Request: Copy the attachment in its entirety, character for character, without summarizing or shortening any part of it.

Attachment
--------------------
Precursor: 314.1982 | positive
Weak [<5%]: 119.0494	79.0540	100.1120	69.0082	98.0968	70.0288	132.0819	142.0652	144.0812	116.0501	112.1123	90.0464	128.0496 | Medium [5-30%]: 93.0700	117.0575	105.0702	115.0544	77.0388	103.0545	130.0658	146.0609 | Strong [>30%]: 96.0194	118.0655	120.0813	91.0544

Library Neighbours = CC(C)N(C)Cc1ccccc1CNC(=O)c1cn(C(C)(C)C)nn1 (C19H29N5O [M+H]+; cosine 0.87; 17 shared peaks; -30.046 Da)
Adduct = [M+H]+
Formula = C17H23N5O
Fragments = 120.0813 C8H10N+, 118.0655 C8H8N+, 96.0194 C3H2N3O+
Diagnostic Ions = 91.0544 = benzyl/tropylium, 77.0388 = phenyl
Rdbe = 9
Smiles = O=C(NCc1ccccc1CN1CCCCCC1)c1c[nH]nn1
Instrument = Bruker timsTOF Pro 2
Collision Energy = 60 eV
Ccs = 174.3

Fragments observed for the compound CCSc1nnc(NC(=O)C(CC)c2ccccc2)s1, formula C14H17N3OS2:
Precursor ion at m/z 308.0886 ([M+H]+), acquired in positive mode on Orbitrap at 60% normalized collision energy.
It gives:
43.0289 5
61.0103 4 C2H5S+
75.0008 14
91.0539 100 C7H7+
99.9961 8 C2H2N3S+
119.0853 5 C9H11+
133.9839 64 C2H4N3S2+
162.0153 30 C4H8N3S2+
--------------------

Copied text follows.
Precursor: 314.1982 | positive
Weak [<5%]: 119.0494	79.0540	100.1120	69.0082	98.0968	70.0288	132.0819	142.0652	144.0812	116.0501	112.1123	90.0464	128.0496 | Medium [5-30%]: 93.0700	117.0575	105.0702	115.0544	77.0388	103.0545	130.0658	146.0609 | Strong [>30%]: 96.0194	118.0655	120.0813	91.0544

Library Neighbours = CC(C)N(C)Cc1ccccc1CNC(=O)c1cn(C(C)(C)C)nn1 (C19H29N5O [M+H]+; cosine 0.87; 17 shared peaks; -30.046 Da)
Adduct = [M+H]+
Formula = C17H23N5O
Fragments = 120.0813 C8H10N+, 118.0655 C8H8N+, 96.0194 C3H2N3O+
Diagnostic Ions = 91.0544 = benzyl/tropylium, 77.0388 = phenyl
Rdbe = 9
Smiles = O=C(NCc1ccccc1CN1CCCCCC1)c1c[nH]nn1
Instrument = Bruker timsTOF Pro 2
Collision Energy = 60 eV
Ccs = 174.3

Fragments observed for the compound CCSc1nnc(NC(=O)C(CC)c2ccccc2)s1, formula C14H17N3OS2:
Precursor ion at m/z 308.0886 ([M+H]+), acquired in positive mode on Orbitrap at 60% normalized collision energy.
It gives:
43.0289 5
61.0103 4 C2H5S+
75.0008 14
91.0539 100 C7H7+
99.9961 8 C2H2N3S+
119.0853 5 C9H11+
133.9839 64 C2H4N3S2+
162.0153 30 C4H8N3S2+